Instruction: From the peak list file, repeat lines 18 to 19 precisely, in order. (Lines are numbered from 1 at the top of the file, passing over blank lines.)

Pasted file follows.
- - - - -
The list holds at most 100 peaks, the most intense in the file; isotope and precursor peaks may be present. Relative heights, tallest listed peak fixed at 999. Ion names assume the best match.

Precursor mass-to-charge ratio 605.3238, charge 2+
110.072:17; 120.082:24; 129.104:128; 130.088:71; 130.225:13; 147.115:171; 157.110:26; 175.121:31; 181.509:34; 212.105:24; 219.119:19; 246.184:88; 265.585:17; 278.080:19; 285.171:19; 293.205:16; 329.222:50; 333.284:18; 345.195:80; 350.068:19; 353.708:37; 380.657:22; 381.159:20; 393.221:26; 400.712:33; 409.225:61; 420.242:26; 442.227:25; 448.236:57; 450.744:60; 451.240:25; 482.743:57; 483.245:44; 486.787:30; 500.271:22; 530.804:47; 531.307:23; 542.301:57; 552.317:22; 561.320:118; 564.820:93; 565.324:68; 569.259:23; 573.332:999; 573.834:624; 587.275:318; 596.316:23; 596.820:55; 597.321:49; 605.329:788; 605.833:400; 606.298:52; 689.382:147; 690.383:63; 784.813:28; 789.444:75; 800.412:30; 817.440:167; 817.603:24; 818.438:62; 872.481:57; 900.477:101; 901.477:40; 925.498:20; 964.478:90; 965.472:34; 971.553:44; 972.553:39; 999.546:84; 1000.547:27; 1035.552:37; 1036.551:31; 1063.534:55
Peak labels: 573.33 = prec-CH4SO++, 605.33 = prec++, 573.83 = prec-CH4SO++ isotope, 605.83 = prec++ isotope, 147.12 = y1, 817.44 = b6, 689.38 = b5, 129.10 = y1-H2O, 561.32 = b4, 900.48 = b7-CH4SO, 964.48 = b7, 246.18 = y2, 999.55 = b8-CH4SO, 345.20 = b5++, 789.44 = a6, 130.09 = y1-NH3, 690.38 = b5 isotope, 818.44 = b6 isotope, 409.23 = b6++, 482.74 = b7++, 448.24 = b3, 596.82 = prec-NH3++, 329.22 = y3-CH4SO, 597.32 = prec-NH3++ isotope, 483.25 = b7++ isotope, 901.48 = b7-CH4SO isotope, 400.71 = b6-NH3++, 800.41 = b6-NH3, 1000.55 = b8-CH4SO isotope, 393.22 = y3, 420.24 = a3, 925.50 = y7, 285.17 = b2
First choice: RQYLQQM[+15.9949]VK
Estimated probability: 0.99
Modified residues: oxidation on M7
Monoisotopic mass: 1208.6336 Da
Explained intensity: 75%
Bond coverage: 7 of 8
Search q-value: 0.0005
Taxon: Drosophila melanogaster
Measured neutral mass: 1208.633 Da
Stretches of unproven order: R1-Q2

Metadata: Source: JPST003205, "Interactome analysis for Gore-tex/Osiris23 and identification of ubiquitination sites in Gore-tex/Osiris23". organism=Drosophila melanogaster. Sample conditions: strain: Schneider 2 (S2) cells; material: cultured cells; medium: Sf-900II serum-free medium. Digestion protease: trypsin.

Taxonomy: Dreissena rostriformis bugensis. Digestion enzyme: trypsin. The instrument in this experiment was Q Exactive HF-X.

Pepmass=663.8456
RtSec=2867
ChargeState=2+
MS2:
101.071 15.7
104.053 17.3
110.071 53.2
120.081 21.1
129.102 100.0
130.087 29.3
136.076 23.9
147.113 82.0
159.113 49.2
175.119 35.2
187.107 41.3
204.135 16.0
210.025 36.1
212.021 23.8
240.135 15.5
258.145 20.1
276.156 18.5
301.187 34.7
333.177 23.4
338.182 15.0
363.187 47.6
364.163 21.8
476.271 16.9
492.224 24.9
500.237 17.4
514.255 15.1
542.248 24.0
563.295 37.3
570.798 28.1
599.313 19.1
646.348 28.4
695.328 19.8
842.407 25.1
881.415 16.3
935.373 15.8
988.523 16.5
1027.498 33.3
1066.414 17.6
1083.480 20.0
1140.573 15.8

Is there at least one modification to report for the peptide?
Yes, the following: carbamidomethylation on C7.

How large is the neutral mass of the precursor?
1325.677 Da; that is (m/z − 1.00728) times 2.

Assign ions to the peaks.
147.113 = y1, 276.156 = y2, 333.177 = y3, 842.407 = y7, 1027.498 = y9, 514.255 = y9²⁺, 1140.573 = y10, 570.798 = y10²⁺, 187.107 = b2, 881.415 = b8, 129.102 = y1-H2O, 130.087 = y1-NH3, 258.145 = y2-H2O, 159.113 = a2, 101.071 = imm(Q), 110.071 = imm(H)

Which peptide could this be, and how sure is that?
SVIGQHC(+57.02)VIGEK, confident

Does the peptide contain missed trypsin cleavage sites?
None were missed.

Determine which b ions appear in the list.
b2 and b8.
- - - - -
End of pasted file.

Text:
RtSec=2867
ChargeState=2+